Many people have espied the problems of the stresses and doubts of dreams, and continued in trying to fix them. Whether you're in the local grocery store, a library, or even on the Internet, it is almost impossible to escape the new age counsel of today’s society. Flashing red letters may scream at you: "Remove your life roadblocks." The words in a magazine capture your eyes as they might read: "Unlock your inner-abundance," and proceed to lie, saying: "LIFE WITH NO WORRIES." "Click here to discover practical ways of living your dreams," says another source for "life-discovery." It bewilders me to ponder upon these opinions that life goals can be achieved and dreams can be lived in a matter of days just by reading a book, or better yet, by purchasing a CD-ROM that can be viewed in an hour. These people may be discouraged by the words of Henry David Thoreau: "Success usually comes to those who are too busy to be looking for it." This simply upholds my own belief that people are controlled by their dreams and hopes for their perfect future of success. They are driven to the lengths of seeking help in places that can not help them. There is no complexity in the goals that one has set. There is no puzzle in the pursuit of a dream. It is merely spotting an objective and reaching for it.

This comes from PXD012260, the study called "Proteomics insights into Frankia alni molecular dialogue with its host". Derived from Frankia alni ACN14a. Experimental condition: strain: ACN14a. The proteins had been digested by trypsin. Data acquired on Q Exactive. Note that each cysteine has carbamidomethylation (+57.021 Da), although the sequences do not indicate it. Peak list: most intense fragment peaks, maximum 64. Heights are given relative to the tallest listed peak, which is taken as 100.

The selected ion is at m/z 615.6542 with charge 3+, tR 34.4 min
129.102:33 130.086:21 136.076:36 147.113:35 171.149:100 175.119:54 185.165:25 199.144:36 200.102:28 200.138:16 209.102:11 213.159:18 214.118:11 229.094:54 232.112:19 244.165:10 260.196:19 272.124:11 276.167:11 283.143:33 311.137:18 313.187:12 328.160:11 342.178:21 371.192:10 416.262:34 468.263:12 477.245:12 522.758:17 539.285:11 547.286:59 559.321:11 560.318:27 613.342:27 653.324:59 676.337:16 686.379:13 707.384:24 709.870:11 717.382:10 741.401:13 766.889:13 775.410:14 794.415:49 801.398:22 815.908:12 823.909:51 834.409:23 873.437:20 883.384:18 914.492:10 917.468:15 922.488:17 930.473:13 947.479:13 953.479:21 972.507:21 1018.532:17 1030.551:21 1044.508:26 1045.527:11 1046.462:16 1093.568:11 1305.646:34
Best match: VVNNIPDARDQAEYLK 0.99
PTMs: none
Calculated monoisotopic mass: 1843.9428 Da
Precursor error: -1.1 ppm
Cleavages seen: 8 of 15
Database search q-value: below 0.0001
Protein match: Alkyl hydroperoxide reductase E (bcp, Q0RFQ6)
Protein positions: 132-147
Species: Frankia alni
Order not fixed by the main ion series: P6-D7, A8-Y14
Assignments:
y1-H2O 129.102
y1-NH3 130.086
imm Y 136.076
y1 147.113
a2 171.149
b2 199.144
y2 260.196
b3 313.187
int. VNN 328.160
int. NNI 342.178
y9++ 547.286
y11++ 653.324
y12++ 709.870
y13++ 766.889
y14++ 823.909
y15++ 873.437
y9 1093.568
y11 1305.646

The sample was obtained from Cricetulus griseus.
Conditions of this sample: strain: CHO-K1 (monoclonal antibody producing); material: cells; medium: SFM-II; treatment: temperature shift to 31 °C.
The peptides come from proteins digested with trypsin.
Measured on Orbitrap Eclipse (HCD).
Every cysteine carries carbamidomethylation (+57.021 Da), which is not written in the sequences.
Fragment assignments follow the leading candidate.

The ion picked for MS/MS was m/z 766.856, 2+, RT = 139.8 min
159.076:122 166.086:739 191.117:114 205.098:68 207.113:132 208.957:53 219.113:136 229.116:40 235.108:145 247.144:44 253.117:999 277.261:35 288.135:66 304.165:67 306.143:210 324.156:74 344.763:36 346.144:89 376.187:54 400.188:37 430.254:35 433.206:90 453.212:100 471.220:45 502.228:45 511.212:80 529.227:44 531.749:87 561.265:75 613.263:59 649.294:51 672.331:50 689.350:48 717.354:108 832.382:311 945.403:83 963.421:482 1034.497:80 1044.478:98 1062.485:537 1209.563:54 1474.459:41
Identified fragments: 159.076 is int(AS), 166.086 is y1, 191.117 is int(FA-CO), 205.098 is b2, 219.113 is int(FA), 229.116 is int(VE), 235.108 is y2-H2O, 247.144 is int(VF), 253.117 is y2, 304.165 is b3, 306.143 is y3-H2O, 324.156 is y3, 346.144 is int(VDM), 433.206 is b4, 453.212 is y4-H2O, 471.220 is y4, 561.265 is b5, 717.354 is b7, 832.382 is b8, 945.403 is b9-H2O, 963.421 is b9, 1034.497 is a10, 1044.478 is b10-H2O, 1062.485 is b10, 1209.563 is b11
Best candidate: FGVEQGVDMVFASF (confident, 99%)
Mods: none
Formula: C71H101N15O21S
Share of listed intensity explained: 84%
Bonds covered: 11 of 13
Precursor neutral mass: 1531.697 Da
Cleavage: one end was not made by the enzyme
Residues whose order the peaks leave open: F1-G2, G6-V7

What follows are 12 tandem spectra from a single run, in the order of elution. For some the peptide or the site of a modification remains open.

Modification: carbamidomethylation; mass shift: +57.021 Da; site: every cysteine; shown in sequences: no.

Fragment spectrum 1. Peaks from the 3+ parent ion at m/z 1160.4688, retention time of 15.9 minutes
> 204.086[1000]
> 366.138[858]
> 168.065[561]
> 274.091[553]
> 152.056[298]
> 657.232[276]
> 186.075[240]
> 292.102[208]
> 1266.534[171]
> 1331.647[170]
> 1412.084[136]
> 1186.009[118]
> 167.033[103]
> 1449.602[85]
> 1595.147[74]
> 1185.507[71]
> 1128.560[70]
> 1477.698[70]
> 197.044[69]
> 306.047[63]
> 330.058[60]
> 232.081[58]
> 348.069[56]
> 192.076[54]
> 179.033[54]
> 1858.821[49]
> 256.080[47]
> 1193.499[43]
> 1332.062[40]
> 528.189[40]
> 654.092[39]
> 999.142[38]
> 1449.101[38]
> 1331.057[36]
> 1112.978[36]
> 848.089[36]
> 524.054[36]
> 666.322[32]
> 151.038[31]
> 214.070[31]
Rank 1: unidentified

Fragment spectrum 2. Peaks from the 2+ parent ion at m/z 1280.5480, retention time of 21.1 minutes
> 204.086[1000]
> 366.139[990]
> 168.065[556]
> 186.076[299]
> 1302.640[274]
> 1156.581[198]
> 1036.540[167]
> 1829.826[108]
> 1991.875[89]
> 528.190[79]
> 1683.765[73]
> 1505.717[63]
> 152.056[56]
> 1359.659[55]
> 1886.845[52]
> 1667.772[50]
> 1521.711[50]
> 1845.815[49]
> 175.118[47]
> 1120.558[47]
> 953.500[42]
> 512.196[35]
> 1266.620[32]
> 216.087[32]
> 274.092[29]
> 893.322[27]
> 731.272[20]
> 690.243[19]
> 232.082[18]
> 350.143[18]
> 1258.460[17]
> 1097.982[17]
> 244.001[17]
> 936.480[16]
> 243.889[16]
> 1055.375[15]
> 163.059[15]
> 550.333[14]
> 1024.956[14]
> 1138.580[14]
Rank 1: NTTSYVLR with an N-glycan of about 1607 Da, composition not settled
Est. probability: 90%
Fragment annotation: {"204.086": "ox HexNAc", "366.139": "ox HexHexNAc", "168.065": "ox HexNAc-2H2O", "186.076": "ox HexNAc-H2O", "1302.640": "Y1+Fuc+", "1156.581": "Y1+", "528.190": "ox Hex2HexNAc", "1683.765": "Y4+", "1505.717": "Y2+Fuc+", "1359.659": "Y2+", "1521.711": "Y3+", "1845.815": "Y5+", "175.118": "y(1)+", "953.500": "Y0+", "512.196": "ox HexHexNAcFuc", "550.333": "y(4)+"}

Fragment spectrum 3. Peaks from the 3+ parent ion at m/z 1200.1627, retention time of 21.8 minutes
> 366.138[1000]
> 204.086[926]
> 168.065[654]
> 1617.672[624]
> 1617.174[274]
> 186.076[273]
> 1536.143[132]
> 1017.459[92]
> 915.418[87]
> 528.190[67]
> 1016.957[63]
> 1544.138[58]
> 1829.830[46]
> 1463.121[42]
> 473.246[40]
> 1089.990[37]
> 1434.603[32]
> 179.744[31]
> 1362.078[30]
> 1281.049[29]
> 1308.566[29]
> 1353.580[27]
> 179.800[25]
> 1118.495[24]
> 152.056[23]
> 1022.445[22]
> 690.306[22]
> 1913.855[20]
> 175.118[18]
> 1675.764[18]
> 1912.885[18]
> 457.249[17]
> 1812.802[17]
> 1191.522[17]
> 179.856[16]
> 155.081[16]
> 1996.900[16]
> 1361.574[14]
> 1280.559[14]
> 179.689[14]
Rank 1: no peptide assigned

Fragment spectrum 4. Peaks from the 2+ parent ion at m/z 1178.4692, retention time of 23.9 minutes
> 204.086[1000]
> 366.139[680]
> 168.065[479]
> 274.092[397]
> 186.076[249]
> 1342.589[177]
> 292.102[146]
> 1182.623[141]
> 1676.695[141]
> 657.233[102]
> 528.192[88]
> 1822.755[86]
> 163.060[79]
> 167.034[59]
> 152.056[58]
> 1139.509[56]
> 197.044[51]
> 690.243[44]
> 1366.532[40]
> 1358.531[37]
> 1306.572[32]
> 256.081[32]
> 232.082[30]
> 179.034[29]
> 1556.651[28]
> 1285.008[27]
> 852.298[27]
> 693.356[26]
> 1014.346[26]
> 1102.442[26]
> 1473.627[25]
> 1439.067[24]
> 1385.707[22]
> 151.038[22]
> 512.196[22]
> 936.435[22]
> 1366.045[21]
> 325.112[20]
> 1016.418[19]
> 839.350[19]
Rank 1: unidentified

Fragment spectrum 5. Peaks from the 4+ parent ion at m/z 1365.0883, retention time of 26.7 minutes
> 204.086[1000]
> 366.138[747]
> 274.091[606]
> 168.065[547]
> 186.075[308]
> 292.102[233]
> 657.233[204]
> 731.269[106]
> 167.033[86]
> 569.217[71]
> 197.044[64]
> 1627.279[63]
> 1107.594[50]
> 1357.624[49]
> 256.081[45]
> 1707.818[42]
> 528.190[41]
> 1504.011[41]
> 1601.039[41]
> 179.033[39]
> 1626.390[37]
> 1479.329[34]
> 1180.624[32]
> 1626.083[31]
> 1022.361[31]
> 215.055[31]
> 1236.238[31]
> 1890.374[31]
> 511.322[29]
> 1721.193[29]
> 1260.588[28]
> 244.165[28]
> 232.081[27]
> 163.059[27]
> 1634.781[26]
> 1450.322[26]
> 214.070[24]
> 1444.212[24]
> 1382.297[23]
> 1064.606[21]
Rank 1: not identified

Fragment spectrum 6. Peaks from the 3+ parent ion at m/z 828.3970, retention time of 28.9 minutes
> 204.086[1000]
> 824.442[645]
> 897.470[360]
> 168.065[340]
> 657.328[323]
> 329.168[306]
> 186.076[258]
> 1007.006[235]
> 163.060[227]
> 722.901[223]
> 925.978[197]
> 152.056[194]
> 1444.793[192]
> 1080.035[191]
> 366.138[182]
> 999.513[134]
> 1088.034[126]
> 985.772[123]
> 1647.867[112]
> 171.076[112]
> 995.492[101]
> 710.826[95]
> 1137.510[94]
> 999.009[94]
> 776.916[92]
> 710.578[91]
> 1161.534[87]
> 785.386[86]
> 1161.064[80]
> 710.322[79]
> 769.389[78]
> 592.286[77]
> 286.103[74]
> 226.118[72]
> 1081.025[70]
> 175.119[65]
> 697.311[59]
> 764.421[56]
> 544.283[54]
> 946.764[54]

With the most precision ever displayed, the eyes of an eagle target its prey from miles away and thousands of feet in the air. Despite winds that climb up to thirty miles an hour, the eagle, with its persistence glides gracefully among the rising winds. With determination, the eagle makes its way to its prey, and its black, lifeless eyes allude to the resolute character in its being. It has no fear of failure, and every assurance of success. The eagle is in control of his end. Likewise, with this in mind, it seems reasonable to compare the eagles' journey with ours. Like the eagle, our dreams and goals lie in the distance of time, and in the future of every minute we live in. Winds one day will blow harder than other days, but we must move forward. Like the eagle, we must be in control and soar in the direction that we lead, and not the direction of the conditions around us. We must continue on our path with no fear of failure. The eagle does not hope to get its prey, but he knows his success draws near. It is confidence that earns him the favorable outcome. "Self-confidence is the first requisite to great undertakings," said the late Samuel Johnson. To help make my case clear, his words ring true on paper.